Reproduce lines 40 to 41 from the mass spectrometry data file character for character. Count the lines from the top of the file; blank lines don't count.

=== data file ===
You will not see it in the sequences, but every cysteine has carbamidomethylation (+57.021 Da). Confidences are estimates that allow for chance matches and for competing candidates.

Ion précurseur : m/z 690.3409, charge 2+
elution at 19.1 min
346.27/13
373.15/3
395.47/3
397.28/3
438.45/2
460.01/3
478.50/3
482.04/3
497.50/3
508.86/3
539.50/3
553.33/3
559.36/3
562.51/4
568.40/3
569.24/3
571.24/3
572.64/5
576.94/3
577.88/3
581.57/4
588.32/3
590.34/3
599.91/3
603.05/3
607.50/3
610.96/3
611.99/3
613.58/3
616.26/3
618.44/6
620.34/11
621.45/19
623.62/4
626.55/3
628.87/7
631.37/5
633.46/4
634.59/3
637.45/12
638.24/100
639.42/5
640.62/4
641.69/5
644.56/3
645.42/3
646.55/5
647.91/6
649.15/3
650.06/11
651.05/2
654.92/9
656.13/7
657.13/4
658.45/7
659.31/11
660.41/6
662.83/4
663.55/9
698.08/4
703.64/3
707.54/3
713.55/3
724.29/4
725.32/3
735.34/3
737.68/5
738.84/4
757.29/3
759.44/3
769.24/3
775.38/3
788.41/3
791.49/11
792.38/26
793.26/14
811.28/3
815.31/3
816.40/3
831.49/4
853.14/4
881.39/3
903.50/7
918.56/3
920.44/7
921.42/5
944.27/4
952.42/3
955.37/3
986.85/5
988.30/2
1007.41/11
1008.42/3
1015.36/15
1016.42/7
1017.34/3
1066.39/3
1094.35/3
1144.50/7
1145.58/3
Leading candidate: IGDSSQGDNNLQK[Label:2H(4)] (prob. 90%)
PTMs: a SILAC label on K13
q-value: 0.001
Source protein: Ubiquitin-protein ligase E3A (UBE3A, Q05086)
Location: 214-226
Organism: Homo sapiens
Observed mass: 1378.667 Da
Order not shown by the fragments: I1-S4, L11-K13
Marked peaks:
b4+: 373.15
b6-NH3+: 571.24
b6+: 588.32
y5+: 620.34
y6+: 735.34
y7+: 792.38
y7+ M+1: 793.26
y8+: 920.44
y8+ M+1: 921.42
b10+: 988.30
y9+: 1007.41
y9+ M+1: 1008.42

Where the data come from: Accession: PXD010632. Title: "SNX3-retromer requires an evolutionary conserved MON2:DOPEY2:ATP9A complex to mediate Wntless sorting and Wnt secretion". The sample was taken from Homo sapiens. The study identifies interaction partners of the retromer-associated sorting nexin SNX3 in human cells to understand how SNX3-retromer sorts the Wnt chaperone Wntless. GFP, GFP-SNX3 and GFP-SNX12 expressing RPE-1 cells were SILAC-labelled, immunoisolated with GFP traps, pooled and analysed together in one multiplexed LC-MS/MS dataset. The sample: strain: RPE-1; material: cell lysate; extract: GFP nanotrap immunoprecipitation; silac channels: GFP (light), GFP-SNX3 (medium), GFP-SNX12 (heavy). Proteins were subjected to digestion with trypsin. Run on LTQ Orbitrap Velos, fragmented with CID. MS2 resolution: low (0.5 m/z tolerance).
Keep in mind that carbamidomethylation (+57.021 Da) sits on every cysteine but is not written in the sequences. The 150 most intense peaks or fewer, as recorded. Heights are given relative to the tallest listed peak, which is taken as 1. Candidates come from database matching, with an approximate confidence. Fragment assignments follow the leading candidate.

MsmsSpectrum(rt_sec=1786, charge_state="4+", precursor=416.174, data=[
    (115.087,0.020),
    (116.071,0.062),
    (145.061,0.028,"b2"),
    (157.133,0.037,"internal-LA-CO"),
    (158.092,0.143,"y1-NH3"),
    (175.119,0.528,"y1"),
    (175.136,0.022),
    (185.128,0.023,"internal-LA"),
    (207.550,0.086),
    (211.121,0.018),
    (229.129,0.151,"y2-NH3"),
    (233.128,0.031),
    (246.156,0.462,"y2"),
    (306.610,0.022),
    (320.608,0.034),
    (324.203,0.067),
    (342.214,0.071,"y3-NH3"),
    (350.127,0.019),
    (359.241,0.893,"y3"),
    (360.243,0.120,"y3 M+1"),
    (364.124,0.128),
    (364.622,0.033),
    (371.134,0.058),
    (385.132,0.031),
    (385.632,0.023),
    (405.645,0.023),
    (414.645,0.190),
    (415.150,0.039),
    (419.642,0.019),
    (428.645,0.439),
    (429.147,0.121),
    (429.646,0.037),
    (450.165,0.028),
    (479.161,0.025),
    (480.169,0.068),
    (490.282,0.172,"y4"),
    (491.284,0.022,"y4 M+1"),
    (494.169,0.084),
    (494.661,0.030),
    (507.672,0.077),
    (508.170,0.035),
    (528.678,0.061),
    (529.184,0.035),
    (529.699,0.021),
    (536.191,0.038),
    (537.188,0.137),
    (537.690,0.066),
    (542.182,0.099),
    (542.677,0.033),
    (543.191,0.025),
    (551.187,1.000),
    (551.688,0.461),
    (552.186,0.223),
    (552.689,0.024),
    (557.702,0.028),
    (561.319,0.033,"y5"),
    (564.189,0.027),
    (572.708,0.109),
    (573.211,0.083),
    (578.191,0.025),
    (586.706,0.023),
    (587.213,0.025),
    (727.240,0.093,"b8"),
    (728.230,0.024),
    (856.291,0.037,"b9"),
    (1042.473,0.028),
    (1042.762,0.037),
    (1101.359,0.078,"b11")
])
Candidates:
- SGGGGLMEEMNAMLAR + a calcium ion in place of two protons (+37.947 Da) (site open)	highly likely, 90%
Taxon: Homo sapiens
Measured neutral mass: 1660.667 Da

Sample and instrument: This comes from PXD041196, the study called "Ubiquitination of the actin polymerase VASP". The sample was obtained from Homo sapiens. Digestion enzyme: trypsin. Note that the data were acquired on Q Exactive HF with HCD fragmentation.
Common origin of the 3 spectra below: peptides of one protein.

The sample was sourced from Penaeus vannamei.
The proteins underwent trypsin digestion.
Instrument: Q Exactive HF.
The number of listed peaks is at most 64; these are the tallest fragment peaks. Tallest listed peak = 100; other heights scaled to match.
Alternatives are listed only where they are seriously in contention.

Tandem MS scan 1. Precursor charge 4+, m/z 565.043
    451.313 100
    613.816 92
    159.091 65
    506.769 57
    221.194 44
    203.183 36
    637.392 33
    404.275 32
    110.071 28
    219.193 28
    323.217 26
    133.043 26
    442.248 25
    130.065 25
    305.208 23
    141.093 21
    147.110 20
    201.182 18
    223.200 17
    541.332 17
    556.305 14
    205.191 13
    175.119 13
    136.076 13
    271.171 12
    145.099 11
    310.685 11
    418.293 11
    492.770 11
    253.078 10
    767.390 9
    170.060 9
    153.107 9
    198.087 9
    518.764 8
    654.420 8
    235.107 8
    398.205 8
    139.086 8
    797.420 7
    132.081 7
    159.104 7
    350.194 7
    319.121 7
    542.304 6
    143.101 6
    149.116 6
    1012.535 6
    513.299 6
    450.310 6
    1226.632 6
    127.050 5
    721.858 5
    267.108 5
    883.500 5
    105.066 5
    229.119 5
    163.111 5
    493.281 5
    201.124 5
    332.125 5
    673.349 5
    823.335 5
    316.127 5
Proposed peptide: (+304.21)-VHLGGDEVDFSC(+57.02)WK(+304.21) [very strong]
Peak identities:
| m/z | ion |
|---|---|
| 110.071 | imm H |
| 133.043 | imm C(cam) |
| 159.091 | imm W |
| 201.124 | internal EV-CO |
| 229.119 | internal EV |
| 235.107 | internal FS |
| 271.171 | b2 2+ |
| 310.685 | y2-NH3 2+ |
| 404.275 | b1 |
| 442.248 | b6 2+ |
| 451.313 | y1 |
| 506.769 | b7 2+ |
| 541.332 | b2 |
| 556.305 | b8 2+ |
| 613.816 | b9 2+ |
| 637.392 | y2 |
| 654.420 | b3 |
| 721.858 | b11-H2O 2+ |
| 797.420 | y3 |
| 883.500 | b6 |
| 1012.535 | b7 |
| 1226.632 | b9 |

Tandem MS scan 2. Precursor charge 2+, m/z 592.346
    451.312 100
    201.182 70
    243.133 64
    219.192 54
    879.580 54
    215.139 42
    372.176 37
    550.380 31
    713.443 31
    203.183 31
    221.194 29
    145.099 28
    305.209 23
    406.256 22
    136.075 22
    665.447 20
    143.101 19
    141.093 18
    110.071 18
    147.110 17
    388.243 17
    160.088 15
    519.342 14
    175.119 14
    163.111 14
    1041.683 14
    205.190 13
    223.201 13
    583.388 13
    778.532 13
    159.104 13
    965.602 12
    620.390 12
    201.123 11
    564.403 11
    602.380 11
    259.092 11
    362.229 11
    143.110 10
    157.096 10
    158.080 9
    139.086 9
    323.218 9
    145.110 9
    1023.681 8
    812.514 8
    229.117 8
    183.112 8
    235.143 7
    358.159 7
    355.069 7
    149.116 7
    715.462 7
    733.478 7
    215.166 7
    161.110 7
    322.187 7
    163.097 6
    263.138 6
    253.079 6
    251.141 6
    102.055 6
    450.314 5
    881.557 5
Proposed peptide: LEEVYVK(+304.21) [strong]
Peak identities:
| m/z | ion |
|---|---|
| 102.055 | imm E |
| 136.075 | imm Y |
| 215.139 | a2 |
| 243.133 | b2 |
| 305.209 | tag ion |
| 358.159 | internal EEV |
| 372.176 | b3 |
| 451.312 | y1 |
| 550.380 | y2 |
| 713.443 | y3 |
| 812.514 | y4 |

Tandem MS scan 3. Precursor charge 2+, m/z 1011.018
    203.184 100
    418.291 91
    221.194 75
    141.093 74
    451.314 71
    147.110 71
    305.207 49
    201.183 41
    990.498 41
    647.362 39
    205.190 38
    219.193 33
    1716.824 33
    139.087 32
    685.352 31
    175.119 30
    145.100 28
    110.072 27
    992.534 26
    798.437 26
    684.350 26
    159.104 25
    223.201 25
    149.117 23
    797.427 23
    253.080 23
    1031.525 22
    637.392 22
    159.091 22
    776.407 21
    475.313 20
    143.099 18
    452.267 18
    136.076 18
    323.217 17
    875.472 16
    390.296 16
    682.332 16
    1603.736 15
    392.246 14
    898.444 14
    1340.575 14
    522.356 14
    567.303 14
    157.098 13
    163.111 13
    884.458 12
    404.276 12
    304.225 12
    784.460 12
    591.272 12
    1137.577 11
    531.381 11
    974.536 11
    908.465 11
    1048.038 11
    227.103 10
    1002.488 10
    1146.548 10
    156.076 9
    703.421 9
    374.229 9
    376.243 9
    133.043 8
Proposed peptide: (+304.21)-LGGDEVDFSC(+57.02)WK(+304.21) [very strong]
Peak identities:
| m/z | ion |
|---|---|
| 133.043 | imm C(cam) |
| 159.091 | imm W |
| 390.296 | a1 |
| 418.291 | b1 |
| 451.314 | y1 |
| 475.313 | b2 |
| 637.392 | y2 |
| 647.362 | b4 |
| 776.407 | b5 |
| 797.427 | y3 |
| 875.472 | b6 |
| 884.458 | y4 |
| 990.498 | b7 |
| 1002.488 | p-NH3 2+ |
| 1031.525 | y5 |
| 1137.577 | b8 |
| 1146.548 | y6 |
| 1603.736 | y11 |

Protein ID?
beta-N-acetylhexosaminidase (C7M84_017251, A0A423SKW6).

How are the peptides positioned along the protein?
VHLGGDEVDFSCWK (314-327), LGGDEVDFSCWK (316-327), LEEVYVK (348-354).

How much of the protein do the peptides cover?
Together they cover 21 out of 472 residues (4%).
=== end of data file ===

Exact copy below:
631.37/5
633.46/4